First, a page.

U.S. prosecutors don’t typically bring charges of Foreign Corrupt Practices Act violations against individuals of publicly traded companies without bringing charges against the company itself. Defense contractor Harris Corp. has just been added to that list of the fortunate few.
The U.S. Department of Justice and the Securities and Exchange Commission decided not to take any action against Harris over violations of the FCPA, citing several reasons as to why the company didn’t deserve to face an enforcement action. Compliance officers should refer to this case as yet another example highlighting the merits of swift and thorough post-acquisition due diligence and robust compliance measures.
The government investigations against Harris followed the company’s 2011 acquisition of Carefx and its subsidiaries, including its China subsidiary, Carefx China. “Following the closing, we became aware that certain entertainment, travel, and other expenses in connection with the Carefx China operations may have been incurred or recorded improperly,” Harris told the SEC.
“In response, we initiated an internal investigation and learned that certain employees of the Carefx China operations had provided pre-paid gift cards and other gifts and payments to certain customers, potential customers, consultants, and government regulators,” Harris added.
From at least April 2011 through April 2012, Carefx China’s Chairman and CEO Jun Ping Zhang directly authorized or indirectly allowed Carefx China sales staff to make between $200,000 and $1 million in improper gifts to government officials at Chinese state-owned hospitals and regional departments of health in exchange for over $9.6 million in contracts. Furthermore, Ping knew the bogus expenses were improperly recorded in Carefx China’s books and records as legitimate sales expenses or consulting fees and that, as a result, their true nature would not be disclosed to Harris, the SEC said.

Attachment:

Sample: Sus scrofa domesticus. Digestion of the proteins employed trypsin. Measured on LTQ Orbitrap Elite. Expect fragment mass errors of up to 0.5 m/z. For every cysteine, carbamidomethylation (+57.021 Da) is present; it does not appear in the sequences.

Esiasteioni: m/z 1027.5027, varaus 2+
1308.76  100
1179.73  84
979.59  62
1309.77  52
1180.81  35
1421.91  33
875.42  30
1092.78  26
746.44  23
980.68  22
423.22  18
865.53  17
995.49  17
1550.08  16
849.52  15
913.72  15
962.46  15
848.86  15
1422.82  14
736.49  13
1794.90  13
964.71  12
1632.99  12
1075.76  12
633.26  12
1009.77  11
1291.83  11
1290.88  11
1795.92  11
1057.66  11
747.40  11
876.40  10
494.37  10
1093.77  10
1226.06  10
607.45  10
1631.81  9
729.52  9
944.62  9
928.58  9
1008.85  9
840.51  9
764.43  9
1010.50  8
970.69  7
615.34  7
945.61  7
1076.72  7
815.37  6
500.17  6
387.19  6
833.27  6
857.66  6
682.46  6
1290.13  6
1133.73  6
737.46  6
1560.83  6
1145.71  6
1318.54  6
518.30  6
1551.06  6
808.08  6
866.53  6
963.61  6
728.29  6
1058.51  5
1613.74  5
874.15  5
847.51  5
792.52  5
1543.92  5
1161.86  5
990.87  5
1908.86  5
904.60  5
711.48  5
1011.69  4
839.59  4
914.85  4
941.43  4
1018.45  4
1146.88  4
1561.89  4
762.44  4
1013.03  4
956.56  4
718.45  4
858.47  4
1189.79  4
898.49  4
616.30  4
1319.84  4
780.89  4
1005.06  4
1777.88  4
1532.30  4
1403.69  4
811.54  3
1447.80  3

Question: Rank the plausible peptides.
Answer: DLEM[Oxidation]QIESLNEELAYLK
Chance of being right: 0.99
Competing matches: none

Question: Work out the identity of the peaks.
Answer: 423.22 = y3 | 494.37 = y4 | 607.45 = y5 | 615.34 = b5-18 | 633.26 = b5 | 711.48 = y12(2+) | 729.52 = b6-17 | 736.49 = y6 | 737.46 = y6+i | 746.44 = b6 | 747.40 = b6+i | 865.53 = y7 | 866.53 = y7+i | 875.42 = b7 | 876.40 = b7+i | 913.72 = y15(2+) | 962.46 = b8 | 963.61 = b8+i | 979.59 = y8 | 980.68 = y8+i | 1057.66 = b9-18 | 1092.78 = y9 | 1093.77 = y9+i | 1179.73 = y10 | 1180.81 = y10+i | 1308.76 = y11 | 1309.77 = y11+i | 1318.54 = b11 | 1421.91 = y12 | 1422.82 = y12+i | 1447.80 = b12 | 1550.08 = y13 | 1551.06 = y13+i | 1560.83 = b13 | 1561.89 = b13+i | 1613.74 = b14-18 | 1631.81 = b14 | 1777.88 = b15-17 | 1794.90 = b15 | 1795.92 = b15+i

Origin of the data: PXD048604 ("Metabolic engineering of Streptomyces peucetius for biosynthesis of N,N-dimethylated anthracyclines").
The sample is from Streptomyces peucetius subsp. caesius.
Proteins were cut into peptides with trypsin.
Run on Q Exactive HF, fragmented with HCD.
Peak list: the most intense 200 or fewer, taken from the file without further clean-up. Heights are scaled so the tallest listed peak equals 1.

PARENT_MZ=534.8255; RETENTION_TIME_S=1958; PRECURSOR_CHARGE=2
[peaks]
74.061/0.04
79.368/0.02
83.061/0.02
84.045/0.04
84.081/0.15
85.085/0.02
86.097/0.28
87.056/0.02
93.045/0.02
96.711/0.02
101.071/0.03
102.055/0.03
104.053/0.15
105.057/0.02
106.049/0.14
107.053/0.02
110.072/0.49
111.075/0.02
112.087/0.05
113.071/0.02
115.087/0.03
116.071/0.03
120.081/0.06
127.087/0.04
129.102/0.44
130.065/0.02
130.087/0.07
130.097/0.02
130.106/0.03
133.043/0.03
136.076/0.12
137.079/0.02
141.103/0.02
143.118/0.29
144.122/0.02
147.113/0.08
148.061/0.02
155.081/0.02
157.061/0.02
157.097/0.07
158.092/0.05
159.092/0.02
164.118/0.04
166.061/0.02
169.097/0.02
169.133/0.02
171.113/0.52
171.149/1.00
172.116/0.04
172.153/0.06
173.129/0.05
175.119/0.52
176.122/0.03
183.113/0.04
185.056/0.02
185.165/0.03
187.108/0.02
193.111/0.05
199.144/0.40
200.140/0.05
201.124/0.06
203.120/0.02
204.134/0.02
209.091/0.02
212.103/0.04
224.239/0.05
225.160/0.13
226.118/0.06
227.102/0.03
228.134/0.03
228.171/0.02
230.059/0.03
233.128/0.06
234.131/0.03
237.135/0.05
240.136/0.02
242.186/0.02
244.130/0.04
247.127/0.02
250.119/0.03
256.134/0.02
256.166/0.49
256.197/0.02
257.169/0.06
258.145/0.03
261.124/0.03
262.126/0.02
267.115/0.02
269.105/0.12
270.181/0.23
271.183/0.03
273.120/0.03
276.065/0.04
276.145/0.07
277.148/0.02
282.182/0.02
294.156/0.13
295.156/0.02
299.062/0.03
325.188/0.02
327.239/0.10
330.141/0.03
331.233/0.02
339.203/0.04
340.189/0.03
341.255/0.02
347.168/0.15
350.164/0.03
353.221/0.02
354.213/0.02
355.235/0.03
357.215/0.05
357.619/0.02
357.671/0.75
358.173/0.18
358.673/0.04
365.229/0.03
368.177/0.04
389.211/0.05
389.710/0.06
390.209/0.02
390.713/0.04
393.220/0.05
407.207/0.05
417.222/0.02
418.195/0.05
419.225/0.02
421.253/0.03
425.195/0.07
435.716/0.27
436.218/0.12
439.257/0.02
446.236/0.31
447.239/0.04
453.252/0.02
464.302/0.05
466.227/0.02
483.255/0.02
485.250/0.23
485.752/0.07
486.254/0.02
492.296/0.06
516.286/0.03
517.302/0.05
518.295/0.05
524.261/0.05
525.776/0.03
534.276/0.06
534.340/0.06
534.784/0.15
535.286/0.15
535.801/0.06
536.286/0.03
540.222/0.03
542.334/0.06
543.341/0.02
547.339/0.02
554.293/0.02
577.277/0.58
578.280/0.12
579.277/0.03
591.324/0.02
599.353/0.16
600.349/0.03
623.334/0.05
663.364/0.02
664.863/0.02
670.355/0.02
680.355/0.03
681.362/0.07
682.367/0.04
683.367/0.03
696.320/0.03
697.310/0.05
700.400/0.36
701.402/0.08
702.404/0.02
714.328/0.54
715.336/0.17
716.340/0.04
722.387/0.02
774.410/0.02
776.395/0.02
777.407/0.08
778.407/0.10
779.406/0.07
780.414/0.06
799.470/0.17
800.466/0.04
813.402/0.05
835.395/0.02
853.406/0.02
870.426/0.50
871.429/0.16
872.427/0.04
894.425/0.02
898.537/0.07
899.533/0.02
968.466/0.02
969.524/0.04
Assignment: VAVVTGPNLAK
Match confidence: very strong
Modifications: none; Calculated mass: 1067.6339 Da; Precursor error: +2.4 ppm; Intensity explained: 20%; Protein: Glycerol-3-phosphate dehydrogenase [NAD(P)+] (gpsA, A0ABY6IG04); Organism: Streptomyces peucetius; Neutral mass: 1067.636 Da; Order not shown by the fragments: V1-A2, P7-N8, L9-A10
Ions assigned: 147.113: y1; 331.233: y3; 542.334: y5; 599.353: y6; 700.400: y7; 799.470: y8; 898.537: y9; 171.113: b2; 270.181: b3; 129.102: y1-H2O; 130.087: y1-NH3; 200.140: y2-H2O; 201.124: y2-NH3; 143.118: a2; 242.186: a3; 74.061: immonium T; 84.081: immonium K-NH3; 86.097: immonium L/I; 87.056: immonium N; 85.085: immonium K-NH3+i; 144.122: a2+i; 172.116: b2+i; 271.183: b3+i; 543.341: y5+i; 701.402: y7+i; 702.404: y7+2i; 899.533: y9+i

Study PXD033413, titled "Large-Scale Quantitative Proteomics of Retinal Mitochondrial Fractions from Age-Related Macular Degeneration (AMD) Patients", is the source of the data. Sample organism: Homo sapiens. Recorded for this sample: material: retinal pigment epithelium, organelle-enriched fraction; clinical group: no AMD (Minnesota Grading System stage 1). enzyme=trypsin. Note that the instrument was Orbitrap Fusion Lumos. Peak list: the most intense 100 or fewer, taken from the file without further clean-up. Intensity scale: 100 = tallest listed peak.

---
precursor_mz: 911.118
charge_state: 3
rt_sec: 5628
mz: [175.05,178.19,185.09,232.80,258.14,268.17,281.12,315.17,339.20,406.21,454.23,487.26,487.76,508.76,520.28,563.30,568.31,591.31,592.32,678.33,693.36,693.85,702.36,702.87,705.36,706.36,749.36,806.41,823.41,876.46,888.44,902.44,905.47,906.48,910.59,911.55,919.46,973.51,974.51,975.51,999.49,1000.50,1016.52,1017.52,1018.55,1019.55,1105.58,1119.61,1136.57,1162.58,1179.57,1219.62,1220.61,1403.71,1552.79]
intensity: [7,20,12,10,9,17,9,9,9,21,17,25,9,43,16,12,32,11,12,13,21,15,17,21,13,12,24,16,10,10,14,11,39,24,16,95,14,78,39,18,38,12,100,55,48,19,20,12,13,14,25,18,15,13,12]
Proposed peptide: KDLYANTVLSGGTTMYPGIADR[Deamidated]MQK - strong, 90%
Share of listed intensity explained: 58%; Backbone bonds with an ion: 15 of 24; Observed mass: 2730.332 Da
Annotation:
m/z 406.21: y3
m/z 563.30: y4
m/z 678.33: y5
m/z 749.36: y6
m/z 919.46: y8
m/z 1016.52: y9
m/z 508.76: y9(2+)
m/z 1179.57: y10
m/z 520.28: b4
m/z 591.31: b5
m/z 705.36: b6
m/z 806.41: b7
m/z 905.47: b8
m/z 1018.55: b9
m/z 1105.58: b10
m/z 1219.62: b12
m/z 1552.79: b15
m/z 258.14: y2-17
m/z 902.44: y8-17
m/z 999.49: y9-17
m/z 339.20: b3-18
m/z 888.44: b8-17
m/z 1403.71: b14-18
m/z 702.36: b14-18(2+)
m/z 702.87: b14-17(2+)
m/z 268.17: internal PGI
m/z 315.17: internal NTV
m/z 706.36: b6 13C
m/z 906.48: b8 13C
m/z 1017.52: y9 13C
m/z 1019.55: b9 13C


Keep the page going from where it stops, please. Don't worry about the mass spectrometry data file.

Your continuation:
As the top manager of Carefx China, Ping was responsible for maintaining and ensuring compliance with Harris’s internal accounting controls. Instead, he circumvented these controls by consistently allowing the submission of Carefx China’s monthly expense summary reports that he knew contained false information. “By doing so, Ping enabled Carefx China to cloak its illicit gifts to government officials in the guise of legitimate business expenses and, thereby, hide the practice from Harris,” the SEC said.
“In previous years, that sort of conduct would have resulted in a costly enforcement action against Harris, regardless of whether the scheme had been actively concealed.”
Robert Kent, Partner, Baker & McKenzie
Moreover, Ping did not disclose to Harris’s attorneys during the pre-acquisition due diligence process any information about the improper gifts or bogus expense invoices used to pay for them. In fact, he cautioned employees not to give gifts that were too large and told them not to get caught. Despite Ping’s evasion of internal controls, Harris discovered the illicit conduct at Carefx within a few months of the acquisition.
The SEC’s order finds that Ping violated the anti-bribery, books and records, and internal accounting controls provisions of the Securities Exchange Act. Ping consented to the entry of the cease-and-desist order and agreed to pay a $46,000 civil penalty.
During the second quarter of fiscal year 2016, the Department of Justice notified Harris that it would not be taking any action against the company. In a quarterly filing, Harris said the Justice Department based its decision off the company’s level of acquisition due diligence and integration efforts, voluntary disclosure, remediation efforts, and cooperation throughout the investigation.
The SEC reached a similar conclusion. In its administrative proceeding, the SEC said it “determined not to bring charges against Harris, taking into consideration the company’s efforts at self-policing that led to the discovery of Ping’s misconduct shortly after the acquisition, prompt self-reporting, thorough remediation, and exemplary cooperation with the SEC’s investigation.”